Gender parity at the most important forum for leaders in the world seems still far away. On Friday, eight women will speak at the U.N. General Assembly. This is more than twice the number of women who spoke on the summit's first three days -- five.
Friday's rostrum will be taken by three vice presidents, five prime ministers (including Sheikh Hasina of Bangladesh and Jacinda Arden from New Zealand) or their addresses in a prerecorded audio.
Samia Suluhu Hassan (the president of Tanzania) said, "As the first woman president in the history my country, I have to bear the expectation of delivering gender equality." She stated that COVID-19 threatens to reverse the progress made in achieving gender equality.
On Thursday, Hassan was all that was present at the General Assembly.
Although the number of women who spoke over the four first days was less than 10%, this is an improvement on last year when only nine women spoke during the session. There are three morefemale heads or government officials than at this point in 2020.
Kersti Kaljulaid, Estonia's President, stated Wednesday that "There can not be democracy, security, or development without one-half the humankind." This statement also highlighted women's vulnerability within society.
During a week that has been plagued by ever-looming threats of conflict, climate change and coronavirus, the theme of vulnerability was at the forefront. The majority of speeches have been characterized as pleas at the precipice and have scuttled the summit's goal of "building resilience through hope".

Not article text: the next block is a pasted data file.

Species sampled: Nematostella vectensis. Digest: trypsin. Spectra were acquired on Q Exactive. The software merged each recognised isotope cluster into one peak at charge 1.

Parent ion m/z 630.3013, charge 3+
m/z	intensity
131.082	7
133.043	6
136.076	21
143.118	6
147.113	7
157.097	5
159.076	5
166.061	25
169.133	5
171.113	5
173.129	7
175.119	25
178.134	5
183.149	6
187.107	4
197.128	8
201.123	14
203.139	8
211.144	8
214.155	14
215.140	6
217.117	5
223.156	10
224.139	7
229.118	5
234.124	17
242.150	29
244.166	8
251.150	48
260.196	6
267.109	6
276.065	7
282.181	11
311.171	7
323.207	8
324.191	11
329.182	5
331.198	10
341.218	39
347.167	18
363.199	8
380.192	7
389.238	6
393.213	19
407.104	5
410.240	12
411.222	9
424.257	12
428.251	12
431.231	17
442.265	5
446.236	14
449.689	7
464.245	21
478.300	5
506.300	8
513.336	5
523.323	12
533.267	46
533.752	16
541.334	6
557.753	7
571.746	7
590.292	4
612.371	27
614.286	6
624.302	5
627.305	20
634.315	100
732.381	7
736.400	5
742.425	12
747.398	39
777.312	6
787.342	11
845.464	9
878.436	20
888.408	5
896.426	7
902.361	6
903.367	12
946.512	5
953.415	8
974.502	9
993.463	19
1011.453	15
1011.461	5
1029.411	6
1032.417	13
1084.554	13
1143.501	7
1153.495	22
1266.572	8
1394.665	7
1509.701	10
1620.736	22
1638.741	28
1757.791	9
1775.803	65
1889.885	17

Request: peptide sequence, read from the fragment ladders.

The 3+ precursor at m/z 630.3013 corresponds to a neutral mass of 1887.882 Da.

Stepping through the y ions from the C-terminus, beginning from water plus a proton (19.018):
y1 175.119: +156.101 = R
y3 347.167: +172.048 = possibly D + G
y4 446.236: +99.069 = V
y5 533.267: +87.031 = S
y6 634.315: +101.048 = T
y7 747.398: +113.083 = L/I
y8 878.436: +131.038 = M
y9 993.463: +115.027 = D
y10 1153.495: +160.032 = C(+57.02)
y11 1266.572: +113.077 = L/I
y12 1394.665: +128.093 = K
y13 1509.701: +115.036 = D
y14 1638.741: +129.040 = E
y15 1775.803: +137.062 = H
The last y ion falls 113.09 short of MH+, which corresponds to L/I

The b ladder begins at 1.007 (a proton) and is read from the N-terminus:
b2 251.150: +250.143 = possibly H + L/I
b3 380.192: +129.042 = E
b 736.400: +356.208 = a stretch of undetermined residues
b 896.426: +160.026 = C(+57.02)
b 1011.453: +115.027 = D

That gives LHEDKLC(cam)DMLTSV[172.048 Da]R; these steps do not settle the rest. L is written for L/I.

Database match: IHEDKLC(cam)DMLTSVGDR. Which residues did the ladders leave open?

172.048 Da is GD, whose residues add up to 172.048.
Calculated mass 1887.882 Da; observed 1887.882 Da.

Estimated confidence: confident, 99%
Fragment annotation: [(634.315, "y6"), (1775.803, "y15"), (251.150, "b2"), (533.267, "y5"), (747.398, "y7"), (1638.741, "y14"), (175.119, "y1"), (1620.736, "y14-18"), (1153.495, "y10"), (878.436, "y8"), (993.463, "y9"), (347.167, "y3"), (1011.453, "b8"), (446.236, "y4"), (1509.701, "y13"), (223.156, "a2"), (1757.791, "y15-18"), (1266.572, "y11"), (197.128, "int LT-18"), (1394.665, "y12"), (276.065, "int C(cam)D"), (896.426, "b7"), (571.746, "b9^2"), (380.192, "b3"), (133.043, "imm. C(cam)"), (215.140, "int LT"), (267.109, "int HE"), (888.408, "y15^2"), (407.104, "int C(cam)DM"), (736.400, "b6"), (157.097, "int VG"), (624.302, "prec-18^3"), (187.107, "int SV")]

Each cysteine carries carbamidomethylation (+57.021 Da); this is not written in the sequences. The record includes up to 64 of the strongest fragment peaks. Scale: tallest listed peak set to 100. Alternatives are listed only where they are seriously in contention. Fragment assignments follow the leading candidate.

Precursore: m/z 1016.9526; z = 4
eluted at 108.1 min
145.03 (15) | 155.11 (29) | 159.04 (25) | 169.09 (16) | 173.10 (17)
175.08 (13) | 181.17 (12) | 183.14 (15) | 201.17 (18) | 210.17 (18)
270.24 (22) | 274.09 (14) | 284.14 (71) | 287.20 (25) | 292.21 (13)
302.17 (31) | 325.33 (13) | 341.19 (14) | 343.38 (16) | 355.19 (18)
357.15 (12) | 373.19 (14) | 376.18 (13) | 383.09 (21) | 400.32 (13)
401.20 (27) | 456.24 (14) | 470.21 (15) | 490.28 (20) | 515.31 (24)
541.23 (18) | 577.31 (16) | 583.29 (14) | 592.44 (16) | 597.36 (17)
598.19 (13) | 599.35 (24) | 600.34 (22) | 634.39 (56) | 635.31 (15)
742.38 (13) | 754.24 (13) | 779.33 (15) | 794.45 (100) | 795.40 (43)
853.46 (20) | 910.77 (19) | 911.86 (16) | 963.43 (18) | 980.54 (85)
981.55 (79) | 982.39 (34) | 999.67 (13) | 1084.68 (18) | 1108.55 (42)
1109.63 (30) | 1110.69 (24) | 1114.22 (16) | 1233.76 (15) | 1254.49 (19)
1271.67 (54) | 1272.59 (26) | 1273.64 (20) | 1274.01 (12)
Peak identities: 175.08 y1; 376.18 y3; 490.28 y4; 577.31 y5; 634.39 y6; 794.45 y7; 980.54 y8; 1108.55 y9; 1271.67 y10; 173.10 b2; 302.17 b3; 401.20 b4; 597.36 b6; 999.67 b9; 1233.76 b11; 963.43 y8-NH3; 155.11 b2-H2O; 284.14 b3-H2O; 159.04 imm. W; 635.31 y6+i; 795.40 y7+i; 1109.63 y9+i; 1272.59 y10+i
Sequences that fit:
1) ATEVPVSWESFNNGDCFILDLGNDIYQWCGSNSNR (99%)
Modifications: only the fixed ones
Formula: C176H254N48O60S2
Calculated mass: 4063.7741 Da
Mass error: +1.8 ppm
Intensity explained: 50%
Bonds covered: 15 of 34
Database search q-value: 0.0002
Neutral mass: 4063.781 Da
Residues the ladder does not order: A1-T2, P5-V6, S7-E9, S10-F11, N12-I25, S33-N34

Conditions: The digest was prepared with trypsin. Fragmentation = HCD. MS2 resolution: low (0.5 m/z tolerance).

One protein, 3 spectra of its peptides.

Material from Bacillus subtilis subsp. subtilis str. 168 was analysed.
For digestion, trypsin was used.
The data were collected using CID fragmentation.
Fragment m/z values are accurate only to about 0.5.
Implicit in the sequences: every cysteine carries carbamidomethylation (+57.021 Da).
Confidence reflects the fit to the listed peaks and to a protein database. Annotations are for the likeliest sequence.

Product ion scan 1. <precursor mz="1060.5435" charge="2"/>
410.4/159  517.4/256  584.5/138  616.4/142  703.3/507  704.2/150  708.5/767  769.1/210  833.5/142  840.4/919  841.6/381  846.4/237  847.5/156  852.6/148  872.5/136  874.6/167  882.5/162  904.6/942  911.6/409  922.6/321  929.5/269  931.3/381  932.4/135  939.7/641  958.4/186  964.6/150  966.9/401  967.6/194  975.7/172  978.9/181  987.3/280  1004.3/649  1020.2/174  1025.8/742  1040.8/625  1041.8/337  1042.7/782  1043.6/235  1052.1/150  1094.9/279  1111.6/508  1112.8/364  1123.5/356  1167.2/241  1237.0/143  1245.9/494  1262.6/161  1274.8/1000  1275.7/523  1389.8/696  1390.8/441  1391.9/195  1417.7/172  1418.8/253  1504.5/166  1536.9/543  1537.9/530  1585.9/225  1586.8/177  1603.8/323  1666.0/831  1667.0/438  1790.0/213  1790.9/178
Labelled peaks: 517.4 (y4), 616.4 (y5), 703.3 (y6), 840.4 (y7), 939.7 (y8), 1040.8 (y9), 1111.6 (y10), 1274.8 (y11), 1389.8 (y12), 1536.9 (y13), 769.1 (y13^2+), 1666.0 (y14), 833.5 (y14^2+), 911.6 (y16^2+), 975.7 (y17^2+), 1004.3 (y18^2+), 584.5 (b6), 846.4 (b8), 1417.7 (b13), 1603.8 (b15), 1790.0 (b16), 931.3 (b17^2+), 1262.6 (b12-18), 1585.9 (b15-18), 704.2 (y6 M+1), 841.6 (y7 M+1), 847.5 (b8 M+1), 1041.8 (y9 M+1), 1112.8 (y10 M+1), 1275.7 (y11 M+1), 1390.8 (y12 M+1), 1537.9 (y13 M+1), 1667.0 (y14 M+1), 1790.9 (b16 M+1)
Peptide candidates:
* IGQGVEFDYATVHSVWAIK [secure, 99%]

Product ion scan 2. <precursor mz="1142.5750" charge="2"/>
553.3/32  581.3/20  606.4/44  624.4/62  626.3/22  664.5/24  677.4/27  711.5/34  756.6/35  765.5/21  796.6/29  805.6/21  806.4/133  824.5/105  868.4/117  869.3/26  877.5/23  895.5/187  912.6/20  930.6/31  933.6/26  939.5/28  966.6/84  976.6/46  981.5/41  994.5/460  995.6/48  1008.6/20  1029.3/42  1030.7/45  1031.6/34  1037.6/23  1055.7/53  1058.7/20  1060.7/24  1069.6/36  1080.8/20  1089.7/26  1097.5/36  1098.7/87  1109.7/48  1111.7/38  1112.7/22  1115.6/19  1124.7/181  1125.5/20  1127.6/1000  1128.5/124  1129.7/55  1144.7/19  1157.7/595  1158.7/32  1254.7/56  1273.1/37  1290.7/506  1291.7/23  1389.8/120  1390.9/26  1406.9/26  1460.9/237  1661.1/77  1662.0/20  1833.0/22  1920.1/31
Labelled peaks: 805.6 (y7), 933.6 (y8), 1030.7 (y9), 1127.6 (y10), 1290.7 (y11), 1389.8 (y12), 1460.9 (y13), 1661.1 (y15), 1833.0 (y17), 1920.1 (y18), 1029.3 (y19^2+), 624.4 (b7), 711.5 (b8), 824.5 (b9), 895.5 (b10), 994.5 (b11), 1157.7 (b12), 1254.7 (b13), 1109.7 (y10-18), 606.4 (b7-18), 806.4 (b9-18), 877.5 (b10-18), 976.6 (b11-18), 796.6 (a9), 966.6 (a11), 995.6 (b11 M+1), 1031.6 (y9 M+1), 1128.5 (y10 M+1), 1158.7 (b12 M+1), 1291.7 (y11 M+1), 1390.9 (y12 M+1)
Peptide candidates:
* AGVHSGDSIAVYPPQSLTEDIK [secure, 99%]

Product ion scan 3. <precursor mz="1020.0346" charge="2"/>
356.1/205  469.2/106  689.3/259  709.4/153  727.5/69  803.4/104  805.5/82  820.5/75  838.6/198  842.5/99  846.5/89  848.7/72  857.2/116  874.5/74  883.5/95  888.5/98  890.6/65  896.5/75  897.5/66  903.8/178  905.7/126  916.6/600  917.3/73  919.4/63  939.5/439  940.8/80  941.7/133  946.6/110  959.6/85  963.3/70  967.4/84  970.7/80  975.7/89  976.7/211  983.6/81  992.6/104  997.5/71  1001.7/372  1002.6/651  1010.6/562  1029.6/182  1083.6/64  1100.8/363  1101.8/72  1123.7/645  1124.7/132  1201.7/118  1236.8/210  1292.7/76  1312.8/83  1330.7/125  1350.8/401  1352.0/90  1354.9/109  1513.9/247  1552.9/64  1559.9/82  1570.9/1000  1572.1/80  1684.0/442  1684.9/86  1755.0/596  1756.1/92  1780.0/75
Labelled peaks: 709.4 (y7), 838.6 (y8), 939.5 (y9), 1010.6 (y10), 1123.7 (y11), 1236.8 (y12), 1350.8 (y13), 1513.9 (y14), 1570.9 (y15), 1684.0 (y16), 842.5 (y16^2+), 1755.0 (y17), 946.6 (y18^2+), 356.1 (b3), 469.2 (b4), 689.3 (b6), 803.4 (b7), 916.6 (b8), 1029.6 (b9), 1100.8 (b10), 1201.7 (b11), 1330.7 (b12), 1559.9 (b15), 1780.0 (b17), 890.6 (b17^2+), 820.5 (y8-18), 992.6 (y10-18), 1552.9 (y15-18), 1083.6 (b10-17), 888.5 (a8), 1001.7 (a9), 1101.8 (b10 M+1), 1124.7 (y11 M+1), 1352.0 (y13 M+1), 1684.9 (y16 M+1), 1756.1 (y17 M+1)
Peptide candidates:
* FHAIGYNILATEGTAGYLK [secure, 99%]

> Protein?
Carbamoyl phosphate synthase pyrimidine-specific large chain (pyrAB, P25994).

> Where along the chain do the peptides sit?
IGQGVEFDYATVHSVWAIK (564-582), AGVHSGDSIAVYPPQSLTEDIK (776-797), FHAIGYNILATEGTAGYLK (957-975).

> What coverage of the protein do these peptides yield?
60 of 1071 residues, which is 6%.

The General Assembly was not the only one to make dire predictions. High-ranking officials called for a more aggressive responseto the security implications of climate changes and made global warming a central part of U.N. peacekeeping operations. They pointed out the dangers of global warming, including conflicts in Africa's Sahel and Syria, and urged that more action be taken to address them.
Numerous leaders have spoken already, and many have even left New York. The session will be closed Monday afternoon by some of the most awaited countries: North Korea, Myanmar, and Afghanistan. These are all familiar names but have been in the news lately.
Friday promises fireworks and a lineup of speakers from countries that are roiled in internal and external conflict.
The proceedings will be opened by the president of Cyprus, an ethnically divided country. He will soon be followed by the leader of Lebanon, which is also in turmoil. In the morning plenary, the addresses of Mahmoud Abbas, the Palestinian president, and the prime minister from Armenia will be given.
Both Albania and Serbia will be at odds over Kosovo in the afternoon. Pakistan will feel pressure on its western border with Afghanistan and eastern border with India.
Their victory has given me tremendous hope. It's a shot to the arm, at a moment when we aren't even allowed to talk openly," a former Kashmiri rebel told The Associated Press last week about the ascension of the Taliban in Afghanistan.
India and Pakistan, which go Saturday, are both historically eager users of the "right to reply" function, which permits diplomats to launch polemics in defense of their countries in response speech from hostile nations. After the speeches of the leaders, Friday night is when this window opens.